Savages Review – Delicious Savagery

Don’t fuck with Walmart…Embrace the change
– Corrupt DEA official Dennis’ advice to Ben and Cho on how to respond to the Mexican drug cartel in Oliver Stone’s new film Savages

Beneath our thin cloaks of civility, clothes and chatter, truth be said, most of us are savages (yes, you too).

But every once in a while, for some people the veneer drops, the mask unravels and the curtain rises to show Man’s inherent savage state of violence, blood and gore. What Hobbes likely meant by the state of nature.

If, like me, you have a lusty appetite for seeing people in their true bloody colors, then Oliver Stone’s new movie Savages is the right pick for you this weekend.

Savages is a delicious 125-minute blood fest catalyzed by love and fueled by the drug trade between Mexico and the United States.

And midwifed by a corrupt government official.

Drugs, love, money, corruption and violence, oh, what a volatile combination!

Savages - Blog

Savages – On Both Sides

At first glance, the Mexican drug cartels with their daily orgy of violence including mass beheadings seem the more savage, bestial kind.

But as we soon realize, the two Americans Cho and Ben, peddlers of high quality marijuana that attracted the Mexican cartel’s attention, are no different.

Cho (the Baddist, paranoid, ex-military guy) and Ben (the Buddhist, Bono-type) live in a harmonious ménage à trois with their girlfriend O in a nice ocean side home in the Southern California town of Laguna Beach.

Their high-quality weed is in great demand (15-million satisfied users is nothing to sneer at), Cho keeps having his wargasms, Ben is doing a Bono in Africa and Asia and nourishing dreams of a renewable energy business, and O goes through intense orgasms, her legs tightly wrapped tightly around either Cho or Ben.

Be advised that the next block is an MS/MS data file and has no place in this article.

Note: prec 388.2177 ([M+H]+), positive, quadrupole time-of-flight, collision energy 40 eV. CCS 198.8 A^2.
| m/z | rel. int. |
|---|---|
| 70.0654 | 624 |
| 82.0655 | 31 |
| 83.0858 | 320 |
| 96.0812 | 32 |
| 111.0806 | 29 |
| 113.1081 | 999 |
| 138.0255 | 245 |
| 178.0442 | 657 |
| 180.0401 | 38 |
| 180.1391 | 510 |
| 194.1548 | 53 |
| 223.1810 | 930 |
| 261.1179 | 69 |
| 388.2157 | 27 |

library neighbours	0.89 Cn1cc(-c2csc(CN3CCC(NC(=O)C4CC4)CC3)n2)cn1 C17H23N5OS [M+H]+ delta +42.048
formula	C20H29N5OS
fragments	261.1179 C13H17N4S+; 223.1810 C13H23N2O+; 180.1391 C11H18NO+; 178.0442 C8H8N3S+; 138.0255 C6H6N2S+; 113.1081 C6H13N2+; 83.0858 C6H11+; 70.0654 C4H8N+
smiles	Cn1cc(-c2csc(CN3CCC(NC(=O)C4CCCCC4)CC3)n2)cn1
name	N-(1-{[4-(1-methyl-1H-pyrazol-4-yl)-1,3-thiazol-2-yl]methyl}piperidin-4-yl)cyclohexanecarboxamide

Just when the trio’s idyllic existence in a large beach-side house starts to evoke audience-envy, trouble comes, not knocking but rudely crashing into their lives.

A Mexican drug cartel headed by Elena Sanchez (Salma Hayek in a Cleopatra-like hairdo), with a well-deserved reputation for beastly violence, wants to partner with Cho and Ben.

And they don’t plan on taking ‘No” for an answer.

But “No” is indeed the response from Ben and Cho to the intense anger of the Mexican criminals.

The wily, coldly violent Elena quickly senses the weak-point of Cho and Ben and has their girl O kidnapped by her henchmen.

Now the gloves are off, the rocket launchers are out, IEDs (improved explosive devices) are planted and emotions run amok in all directions.

It’s a bloody fight between the two sides, with deadly assaults, retaliatory kidnapping, blackmail, robbery, whipping and worse forms of blood-chilling violence.

The high violence quotient, intense action and the tightly written screenplay make Savages a fast-paced high octane joyride.

Intelligently written and with a right tinge of sarcasm, Savages is gripping in its intensity. Not for a moment does the violence seem gratuitous.

Keeping pace is the fine photography, occasionally turning into black and white mode and sometimes jerky suggesting a handheld camera.

Support Cast Eclipse Main Players

Savages is one of those rare films where the support team makes mincemeat of the main players.

Savages’ three main actors, Taylor Kitsch (as Chon), Aaron Taylor-Johnson (Ben) and Blake Lively (Ophelia “O”) can only charitably be described as mediocre actors.

But there’s a rich payoff in the support team of Benicio del Toro, John Travolta and Salma Hayek.

Academy Award winner Benicio del Toro shines as Elena’s ruthless chief henchman Lado.

Easily one of the most menacing criminals we’ve seen in recent times, Benicio reminded us of Javier Bardem’s relentless, ruthless stride in No Country for Old Men.

Salma Hayek is the cold, foul-mouthed, ruthless chief of the cartel, who has senior henchmen sweating at her outbursts.

Never is Salma more engaging than when she rages against her chief underling Lado, “I made you motherfucker…don’t forget whose tits you suckled, idiot.”

John Travolta in a small role as the corrupt DEA (Drug Enforcement Agency) official leaves a strong impression.

Savages – Worth Watching

I found Savages to be a fairly decent movie.

But then I’m not the squeamish kind and relish mayhem, blood and gore, as long as it’s not out of place.

Some viewers may find the ending(s) rather odd.

Hey, it’s director Oliver Stone’s call ultimately and I didn’t think it was out of sync with the rest of the movie. recommends Savages. The movie is playing in theatres across America.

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